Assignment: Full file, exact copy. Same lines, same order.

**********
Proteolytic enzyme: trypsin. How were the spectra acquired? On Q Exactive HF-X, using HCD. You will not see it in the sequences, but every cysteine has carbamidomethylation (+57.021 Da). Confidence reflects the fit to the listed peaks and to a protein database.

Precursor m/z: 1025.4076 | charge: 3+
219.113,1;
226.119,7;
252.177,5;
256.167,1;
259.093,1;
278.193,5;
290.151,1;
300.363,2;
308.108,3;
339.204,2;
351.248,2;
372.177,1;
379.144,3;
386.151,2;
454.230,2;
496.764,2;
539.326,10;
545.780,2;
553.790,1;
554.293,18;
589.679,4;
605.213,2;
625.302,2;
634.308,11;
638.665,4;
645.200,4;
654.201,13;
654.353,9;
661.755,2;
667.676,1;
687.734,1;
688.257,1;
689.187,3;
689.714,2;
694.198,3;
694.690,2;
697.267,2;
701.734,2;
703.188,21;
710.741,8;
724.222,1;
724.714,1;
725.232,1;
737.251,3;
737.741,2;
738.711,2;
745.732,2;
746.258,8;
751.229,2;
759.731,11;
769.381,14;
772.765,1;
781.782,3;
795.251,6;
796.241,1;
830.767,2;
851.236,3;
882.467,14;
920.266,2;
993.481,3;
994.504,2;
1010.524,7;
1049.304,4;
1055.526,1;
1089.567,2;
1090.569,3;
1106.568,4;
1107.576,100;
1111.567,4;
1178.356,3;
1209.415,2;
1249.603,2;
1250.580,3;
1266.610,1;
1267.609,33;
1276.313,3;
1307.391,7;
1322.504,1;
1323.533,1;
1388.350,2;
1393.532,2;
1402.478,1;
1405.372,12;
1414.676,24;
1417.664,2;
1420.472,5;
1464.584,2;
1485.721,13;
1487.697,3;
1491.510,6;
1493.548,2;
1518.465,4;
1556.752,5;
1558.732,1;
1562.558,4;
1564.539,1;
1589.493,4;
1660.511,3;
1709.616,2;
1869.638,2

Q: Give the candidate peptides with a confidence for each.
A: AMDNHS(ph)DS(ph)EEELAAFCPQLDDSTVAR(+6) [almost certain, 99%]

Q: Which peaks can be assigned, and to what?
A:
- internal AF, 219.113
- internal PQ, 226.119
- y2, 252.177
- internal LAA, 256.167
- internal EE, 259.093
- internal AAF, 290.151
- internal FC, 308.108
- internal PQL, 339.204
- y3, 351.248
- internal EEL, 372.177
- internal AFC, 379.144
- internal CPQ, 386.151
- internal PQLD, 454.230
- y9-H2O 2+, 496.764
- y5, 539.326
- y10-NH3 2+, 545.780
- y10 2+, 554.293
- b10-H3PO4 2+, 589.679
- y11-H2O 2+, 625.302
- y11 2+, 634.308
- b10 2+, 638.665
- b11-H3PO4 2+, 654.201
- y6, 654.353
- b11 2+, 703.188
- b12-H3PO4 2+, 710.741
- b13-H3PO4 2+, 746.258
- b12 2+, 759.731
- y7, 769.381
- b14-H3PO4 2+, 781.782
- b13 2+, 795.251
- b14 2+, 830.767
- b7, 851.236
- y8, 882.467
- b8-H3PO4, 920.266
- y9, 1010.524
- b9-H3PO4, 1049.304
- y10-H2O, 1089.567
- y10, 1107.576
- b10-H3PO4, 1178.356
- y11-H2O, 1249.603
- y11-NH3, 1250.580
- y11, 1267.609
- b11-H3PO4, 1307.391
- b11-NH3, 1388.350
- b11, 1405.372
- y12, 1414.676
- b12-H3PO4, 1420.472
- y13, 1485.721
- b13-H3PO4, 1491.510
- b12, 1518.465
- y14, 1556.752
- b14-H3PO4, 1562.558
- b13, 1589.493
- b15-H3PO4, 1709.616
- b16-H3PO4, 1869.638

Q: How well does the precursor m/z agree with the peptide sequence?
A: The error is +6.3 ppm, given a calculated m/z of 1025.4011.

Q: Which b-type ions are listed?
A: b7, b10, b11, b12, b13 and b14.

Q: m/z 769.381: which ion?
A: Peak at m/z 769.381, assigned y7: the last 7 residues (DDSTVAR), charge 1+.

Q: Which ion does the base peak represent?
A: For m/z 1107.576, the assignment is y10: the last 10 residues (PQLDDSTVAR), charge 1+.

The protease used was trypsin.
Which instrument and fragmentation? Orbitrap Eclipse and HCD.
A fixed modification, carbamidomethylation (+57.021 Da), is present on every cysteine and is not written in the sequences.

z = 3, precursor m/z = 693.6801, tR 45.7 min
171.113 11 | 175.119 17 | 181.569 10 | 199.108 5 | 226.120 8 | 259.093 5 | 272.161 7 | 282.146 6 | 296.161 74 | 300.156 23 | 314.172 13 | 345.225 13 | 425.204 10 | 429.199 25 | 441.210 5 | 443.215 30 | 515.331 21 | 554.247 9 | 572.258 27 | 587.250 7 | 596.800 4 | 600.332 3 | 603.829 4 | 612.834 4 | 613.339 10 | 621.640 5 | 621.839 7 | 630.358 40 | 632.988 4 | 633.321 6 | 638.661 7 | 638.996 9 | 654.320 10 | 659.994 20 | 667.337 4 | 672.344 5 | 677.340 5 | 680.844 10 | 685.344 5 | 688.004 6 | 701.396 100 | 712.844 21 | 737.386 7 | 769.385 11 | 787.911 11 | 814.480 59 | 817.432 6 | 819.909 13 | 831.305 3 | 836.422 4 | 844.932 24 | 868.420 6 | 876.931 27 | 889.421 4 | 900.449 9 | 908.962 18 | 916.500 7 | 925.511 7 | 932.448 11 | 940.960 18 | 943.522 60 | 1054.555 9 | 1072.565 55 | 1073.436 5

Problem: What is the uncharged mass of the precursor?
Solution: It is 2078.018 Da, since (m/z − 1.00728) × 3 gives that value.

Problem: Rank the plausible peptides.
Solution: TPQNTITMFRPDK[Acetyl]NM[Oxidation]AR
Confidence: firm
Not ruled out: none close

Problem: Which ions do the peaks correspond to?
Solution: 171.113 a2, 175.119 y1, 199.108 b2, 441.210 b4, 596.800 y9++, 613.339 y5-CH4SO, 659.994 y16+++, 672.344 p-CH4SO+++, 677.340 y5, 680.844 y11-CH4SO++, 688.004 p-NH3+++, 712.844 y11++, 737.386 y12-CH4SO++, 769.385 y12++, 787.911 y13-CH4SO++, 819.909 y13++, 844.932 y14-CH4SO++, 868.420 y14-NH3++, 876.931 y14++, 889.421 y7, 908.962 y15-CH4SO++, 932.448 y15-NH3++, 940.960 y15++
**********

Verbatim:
Proteolytic enzyme: trypsin. How were the spectra acquired? On Q Exactive HF-X, using HCD. You will not see it in the sequences, but every cysteine has carbamidomethylation (+57.021 Da). Confidence reflects the fit to the listed peaks and to a protein database.

Precursor m/z: 1025.4076 | charge: 3+
219.113,1;
226.119,7;
252.177,5;
256.167,1;
259.093,1;
278.193,5;
290.151,1;
300.363,2;
308.108,3;
339.204,2;
351.248,2;
372.177,1;
379.144,3;
386.151,2;
454.230,2;
496.764,2;
539.326,10;
545.780,2;
553.790,1;
554.293,18;
589.679,4;
605.213,2;
625.302,2;
634.308,11;
638.665,4;
645.200,4;
654.201,13;
654.353,9;
661.755,2;
667.676,1;
687.734,1;
688.257,1;
689.187,3;
689.714,2;
694.198,3;
694.690,2;
697.267,2;
701.734,2;
703.188,21;
710.741,8;
724.222,1;
724.714,1;
725.232,1;
737.251,3;
737.741,2;
738.711,2;
745.732,2;
746.258,8;
751.229,2;
759.731,11;
769.381,14;
772.765,1;
781.782,3;
795.251,6;
796.241,1;
830.767,2;
851.236,3;
882.467,14;
920.266,2;
993.481,3;
994.504,2;
1010.524,7;
1049.304,4;
1055.526,1;
1089.567,2;
1090.569,3;
1106.568,4;
1107.576,100;
1111.567,4;
1178.356,3;
1209.415,2;
1249.603,2;
1250.580,3;
1266.610,1;
1267.609,33;
1276.313,3;
1307.391,7;
1322.504,1;
1323.533,1;
1388.350,2;
1393.532,2;
1402.478,1;
1405.372,12;
1414.676,24;
1417.664,2;
1420.472,5;
1464.584,2;
1485.721,13;
1487.697,3;
1491.510,6;
1493.548,2;
1518.465,4;
1556.752,5;
1558.732,1;
1562.558,4;
1564.539,1;
1589.493,4;
1660.511,3;
1709.616,2;
1869.638,2

Q: Give the candidate peptides with a confidence for each.
A: AMDNHS(ph)DS(ph)EEELAAFCPQLDDSTVAR(+6) [almost certain, 99%]

Q: Which peaks can be assigned, and to what?
A:
- internal AF, 219.113
- internal PQ, 226.119
- y2, 252.177
- internal LAA, 256.167
- internal EE, 259.093
- internal AAF, 290.151
- internal FC, 308.108
- internal PQL, 339.204
- y3, 351.248
- internal EEL, 372.177
- internal AFC, 379.144
- internal CPQ, 386.151
- internal PQLD, 454.230
- y9-H2O 2+, 496.764
- y5, 539.326
- y10-NH3 2+, 545.780
- y10 2+, 554.293
- b10-H3PO4 2+, 589.679
- y11-H2O 2+, 625.302
- y11 2+, 634.308
- b10 2+, 638.665
- b11-H3PO4 2+, 654.201
- y6, 654.353
- b11 2+, 703.188
- b12-H3PO4 2+, 710.741
- b13-H3PO4 2+, 746.258
- b12 2+, 759.731
- y7, 769.381
- b14-H3PO4 2+, 781.782
- b13 2+, 795.251
- b14 2+, 830.767
- b7, 851.236
- y8, 882.467
- b8-H3PO4, 920.266
- y9, 1010.524
- b9-H3PO4, 1049.304
- y10-H2O, 1089.567
- y10, 1107.576
- b10-H3PO4, 1178.356
- y11-H2O, 1249.603
- y11-NH3, 1250.580
- y11, 1267.609
- b11-H3PO4, 1307.391
- b11-NH3, 1388.350
- b11, 1405.372
- y12, 1414.676
- b12-H3PO4, 1420.472
- y13, 1485.721
- b13-H3PO4, 1491.510
- b12, 1518.465
- y14, 1556.752
- b14-H3PO4, 1562.558
- b13, 1589.493
- b15-H3PO4, 1709.616
- b16-H3PO4, 1869.638

Q: How well does the precursor m/z agree with the peptide sequence?
A: The error is +6.3 ppm, given a calculated m/z of 1025.4011.

Q: Which b-type ions are listed?
A: b7, b10, b11, b12, b13 and b14.

Q: m/z 769.381: which ion?
A: Peak at m/z 769.381, assigned y7: the last 7 residues (DDSTVAR), charge 1+.

Q: Which ion does the base peak represent?
A: For m/z 1107.576, the assignment is y10: the last 10 residues (PQLDDSTVAR), charge 1+.

The protease used was trypsin.
Which instrument and fragmentation? Orbitrap Eclipse and HCD.
A fixed modification, carbamidomethylation (+57.021 Da), is present on every cysteine and is not written in the sequences.

z = 3, precursor m/z = 693.6801, tR 45.7 min
171.113 11 | 175.119 17 | 181.569 10 | 199.108 5 | 226.120 8 | 259.093 5 | 272.161 7 | 282.146 6 | 296.161 74 | 300.156 23 | 314.172 13 | 345.225 13 | 425.204 10 | 429.199 25 | 441.210 5 | 443.215 30 | 515.331 21 | 554.247 9 | 572.258 27 | 587.250 7 | 596.800 4 | 600.332 3 | 603.829 4 | 612.834 4 | 613.339 10 | 621.640 5 | 621.839 7 | 630.358 40 | 632.988 4 | 633.321 6 | 638.661 7 | 638.996 9 | 654.320 10 | 659.994 20 | 667.337 4 | 672.344 5 | 677.340 5 | 680.844 10 | 685.344 5 | 688.004 6 | 701.396 100 | 712.844 21 | 737.386 7 | 769.385 11 | 787.911 11 | 814.480 59 | 817.432 6 | 819.909 13 | 831.305 3 | 836.422 4 | 844.932 24 | 868.420 6 | 876.931 27 | 889.421 4 | 900.449 9 | 908.962 18 | 916.500 7 | 925.511 7 | 932.448 11 | 940.960 18 | 943.522 60 | 1054.555 9 | 1072.565 55 | 1073.436 5

Problem: What is the uncharged mass of the precursor?
Solution: It is 2078.018 Da, since (m/z − 1.00728) × 3 gives that value.

Problem: Rank the plausible peptides.
Solution: TPQNTITMFRPDK[Acetyl]NM[Oxidation]AR
Confidence: firm
Not ruled out: none close

Problem: Which ions do the peaks correspond to?
Solution: 171.113 a2, 175.119 y1, 199.108 b2, 441.210 b4, 596.800 y9++, 613.339 y5-CH4SO, 659.994 y16+++, 672.344 p-CH4SO+++, 677.340 y5, 680.844 y11-CH4SO++, 688.004 p-NH3+++, 712.844 y11++, 737.386 y12-CH4SO++, 769.385 y12++, 787.911 y13-CH4SO++, 819.909 y13++, 844.932 y14-CH4SO++, 868.420 y14-NH3++, 876.931 y14++, 889.421 y7, 908.962 y15-CH4SO++, 932.448 y15-NH3++, 940.960 y15++